Phil Parnell - Doing His Living In The Now
Author: Michelle Pirovich
Thursday, 21 August 2003
Drawn to the wonders of jazz, Phil went on to study at the Berklee College of Music in Boston and when finished he toured Louisiana, the city of New Orleans, and on the Mississippi with various jazz, rock, and r&b bands including George Porter and Gatemouth Brown.
Not content however to remain tied to traditional methods, Phil took to collecting and experimenting with synths and samplers in the early eighties, primarily using the equipment to develop his ideas and compositions.
Approximately six years ago Phil came to meet electronic guru Matthew Herbert, who at the time was looking for a jazz-piano teacher. It was from this point on that Phil and Herbert formed a strong friendship and a deep musical bond.
"I explained to Herbert that I wasn't exactly a teacher but would be happy to help him in return for some tips on how to use the modern electronic studio. We agreed to teach each other and would get together and make suggestions and give advice about each others music. In time I think he got way too busy composing to pursue jazz-piano seriously and it was easier to get me to play the piano for him. He became my electronic music teacher more than I his piano teacher. I was working in his band and studio but in the meantime we became close musical friends as well as personal friends."
Phil continues, "I have spent a lot of time touring with Matt and Dani and you share a lot of experiences when you tour as much as we have. We watched the Twin Towers burn from the roof of a hotel in lower east side Manhattan on 9/11. We have been all over the world and played amazing music together. I recently watched Matt and Dani get married and I'm sure we will remain friends for the rest of our lives."
With past production credits including 'Dear Jo' (Slam Records), the 'Barcelona EP' (Soundslike) and a series of remixes for Atjazz (Mantis) and Riton (Grand Central Records), Phil recently released 'Do Your Living in the Night' on Mantis Recordings - a seductively captivating album.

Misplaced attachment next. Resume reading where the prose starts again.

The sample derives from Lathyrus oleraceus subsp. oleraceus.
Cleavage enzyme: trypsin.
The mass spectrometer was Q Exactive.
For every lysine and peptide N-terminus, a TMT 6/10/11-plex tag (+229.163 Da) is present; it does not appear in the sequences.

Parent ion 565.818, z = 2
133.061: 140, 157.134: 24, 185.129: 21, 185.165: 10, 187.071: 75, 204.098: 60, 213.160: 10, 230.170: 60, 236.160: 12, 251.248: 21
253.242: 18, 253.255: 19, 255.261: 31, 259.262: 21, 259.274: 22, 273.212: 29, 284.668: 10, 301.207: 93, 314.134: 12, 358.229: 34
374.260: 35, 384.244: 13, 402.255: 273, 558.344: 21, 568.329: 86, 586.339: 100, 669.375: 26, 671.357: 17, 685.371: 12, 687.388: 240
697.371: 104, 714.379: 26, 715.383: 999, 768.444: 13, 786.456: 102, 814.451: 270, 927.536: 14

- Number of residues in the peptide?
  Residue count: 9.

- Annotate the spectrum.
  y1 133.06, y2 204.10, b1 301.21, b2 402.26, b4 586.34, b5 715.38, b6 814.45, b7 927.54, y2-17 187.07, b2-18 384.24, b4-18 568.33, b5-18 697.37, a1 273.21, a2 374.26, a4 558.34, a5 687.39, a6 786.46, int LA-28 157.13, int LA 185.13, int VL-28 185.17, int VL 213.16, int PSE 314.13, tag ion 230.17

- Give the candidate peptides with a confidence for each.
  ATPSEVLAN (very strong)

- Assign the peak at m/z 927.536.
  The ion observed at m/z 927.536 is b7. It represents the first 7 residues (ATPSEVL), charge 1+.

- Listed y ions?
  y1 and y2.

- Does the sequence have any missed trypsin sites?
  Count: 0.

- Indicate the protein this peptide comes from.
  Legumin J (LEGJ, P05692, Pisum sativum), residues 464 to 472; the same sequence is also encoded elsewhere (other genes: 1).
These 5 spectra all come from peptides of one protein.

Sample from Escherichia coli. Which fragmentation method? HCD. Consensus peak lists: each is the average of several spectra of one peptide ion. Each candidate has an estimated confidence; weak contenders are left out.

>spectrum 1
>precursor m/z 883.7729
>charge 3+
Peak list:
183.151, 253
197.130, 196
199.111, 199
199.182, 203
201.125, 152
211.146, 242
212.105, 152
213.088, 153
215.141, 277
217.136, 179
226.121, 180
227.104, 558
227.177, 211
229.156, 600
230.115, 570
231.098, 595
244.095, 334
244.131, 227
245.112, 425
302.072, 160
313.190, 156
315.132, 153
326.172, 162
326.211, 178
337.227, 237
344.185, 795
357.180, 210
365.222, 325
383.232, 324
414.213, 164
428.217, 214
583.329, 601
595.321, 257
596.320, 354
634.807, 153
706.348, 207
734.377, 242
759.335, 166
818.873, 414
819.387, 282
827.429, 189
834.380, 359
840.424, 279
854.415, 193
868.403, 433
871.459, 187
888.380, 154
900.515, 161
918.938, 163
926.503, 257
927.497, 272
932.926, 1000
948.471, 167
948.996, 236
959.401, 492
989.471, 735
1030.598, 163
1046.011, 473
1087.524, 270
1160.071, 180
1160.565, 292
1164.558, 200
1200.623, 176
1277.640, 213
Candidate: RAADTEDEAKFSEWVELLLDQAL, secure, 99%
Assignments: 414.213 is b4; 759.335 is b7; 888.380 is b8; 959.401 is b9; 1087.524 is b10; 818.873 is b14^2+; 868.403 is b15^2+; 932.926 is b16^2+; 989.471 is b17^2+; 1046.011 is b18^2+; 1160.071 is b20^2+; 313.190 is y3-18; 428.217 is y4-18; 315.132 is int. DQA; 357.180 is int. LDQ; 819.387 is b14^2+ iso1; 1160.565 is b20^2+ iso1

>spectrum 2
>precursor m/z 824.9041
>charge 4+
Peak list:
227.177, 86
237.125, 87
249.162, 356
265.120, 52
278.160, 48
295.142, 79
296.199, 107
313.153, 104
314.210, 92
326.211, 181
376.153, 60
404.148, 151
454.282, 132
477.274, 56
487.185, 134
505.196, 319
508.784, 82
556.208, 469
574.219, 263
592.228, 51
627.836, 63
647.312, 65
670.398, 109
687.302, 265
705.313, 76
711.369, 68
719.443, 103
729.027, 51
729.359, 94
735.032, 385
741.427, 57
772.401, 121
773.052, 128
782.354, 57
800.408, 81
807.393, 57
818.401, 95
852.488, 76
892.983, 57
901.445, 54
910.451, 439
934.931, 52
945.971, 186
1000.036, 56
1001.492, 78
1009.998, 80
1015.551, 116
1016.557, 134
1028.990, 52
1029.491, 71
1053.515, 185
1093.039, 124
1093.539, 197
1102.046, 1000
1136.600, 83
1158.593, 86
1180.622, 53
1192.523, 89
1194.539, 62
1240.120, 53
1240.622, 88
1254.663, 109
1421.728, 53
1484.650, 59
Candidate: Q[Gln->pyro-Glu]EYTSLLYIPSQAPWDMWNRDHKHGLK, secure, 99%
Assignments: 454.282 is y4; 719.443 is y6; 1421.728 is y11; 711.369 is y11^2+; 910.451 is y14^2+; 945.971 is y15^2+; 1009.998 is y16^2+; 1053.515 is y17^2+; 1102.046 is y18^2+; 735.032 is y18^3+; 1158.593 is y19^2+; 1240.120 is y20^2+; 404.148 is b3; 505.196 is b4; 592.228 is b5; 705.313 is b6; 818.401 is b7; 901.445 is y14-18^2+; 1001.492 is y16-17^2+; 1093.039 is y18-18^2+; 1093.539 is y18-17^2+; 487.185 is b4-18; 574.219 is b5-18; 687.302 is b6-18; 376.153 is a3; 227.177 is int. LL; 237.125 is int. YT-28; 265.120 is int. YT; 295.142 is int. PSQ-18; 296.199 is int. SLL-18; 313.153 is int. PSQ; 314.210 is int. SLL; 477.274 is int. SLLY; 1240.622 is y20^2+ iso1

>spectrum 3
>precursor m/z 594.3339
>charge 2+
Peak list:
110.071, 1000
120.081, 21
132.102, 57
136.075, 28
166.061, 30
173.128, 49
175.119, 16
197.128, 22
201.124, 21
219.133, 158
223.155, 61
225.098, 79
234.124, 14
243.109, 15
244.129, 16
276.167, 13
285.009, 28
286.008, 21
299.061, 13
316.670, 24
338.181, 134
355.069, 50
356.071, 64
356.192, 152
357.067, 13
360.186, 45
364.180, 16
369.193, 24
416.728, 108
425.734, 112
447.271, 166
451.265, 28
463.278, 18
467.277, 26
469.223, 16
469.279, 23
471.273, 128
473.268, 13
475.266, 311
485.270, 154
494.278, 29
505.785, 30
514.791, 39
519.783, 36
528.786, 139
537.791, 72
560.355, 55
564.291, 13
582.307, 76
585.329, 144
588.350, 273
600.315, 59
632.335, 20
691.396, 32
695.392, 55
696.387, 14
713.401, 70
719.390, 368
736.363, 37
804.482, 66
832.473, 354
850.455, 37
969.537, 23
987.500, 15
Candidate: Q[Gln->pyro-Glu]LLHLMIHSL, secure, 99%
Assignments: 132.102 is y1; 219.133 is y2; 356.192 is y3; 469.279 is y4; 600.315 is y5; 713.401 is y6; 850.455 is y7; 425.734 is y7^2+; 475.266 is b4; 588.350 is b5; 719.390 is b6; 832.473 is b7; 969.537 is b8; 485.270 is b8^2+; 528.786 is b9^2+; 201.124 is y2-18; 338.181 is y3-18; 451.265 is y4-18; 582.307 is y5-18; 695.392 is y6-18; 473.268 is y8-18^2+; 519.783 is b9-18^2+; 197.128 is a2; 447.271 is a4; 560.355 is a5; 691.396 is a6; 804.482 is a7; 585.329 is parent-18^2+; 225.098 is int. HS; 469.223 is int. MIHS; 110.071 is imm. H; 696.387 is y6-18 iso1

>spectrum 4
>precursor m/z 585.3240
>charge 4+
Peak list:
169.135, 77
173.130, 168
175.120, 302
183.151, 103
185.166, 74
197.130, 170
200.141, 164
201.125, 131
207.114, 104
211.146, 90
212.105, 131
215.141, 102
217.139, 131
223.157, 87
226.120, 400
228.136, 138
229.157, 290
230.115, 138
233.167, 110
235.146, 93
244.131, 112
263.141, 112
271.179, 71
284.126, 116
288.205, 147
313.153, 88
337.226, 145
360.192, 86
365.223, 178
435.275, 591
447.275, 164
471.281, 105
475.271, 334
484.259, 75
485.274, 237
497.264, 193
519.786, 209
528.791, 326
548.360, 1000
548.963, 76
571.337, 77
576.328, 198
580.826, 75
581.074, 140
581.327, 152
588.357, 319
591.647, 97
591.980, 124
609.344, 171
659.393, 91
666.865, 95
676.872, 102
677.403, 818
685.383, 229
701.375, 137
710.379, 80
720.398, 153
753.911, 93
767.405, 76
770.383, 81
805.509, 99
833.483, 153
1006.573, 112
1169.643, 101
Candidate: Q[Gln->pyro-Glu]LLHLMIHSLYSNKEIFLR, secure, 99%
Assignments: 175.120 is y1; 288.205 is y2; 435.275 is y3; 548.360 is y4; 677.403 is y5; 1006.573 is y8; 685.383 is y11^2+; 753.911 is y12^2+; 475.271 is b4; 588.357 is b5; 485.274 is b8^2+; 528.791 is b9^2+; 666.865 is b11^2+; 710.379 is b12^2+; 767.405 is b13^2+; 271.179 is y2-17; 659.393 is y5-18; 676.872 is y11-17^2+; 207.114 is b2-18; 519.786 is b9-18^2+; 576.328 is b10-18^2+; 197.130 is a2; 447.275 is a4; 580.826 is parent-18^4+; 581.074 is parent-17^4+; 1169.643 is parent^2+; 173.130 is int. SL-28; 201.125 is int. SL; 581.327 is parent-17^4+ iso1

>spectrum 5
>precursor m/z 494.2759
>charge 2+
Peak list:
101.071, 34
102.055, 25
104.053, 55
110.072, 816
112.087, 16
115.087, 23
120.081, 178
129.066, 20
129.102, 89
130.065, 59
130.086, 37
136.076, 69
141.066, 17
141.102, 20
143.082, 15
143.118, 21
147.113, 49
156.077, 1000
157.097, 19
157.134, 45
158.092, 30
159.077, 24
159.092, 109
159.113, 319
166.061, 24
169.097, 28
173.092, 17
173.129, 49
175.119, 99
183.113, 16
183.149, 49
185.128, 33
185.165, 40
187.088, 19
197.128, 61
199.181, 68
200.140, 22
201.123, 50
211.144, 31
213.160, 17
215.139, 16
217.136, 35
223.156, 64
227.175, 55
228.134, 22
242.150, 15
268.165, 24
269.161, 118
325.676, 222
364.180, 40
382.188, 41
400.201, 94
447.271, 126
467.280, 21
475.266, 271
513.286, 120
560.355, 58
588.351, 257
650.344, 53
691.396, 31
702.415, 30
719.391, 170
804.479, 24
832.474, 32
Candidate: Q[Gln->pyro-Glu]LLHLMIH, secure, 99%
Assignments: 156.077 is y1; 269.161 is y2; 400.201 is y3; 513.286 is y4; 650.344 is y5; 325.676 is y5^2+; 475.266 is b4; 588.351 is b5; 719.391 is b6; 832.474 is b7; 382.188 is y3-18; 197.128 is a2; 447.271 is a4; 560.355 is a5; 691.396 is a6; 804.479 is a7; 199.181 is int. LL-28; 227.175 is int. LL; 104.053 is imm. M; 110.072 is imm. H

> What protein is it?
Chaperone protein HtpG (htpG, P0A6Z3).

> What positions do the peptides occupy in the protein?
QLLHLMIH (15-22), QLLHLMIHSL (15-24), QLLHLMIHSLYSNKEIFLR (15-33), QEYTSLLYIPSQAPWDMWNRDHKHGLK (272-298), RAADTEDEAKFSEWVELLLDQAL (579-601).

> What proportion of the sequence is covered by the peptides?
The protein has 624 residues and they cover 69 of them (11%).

With twitchy and inventive arrangements, Phil takes jazz and electronica and morphs them into new found configurations. Phil explains that his main aim for the album was to reach a new musical level.
"I was trying to achieve a new direction with a blend of past and present elements in my music."
Despite having clearly blurred the lines between traditional composition and modern techniques, jazz remains a constant source of influence and inspiration for Phil.
"Jazz has influenced my music in every way from the rhythms to structures to the melodies...but mostly from being able to improvise and the knowledge of harmony you need to play jazz."
"If I'm composing a jazz piece I go to the piano and try this and that until I like what I hear. Electronic music is different only because of the tools used to do what amounts to the same thing i.e., to find the sound, melody, chord, sample, arrangement etc that sounds good to me. The structure can be the same or as different as I want. I still use the piano though for melodies and harmonies, whether it's jazz or electronic."
Phil credits Martin 'Atjazz' Iveson and Mantis's Andy Mac for their influences on the production of his album. Herbert too has been a great influence on Phil and needless to say 'Do Your Living in the Night' does have a distinct Herbert feel.
"His influence has as you said given my music a Herbert flavour. Since he was my 'teacher' I think it's fair to say he has had a big influence over my electronic music and perhaps I on his jazzy music. I learned many techniques from him. I think he is an in Tags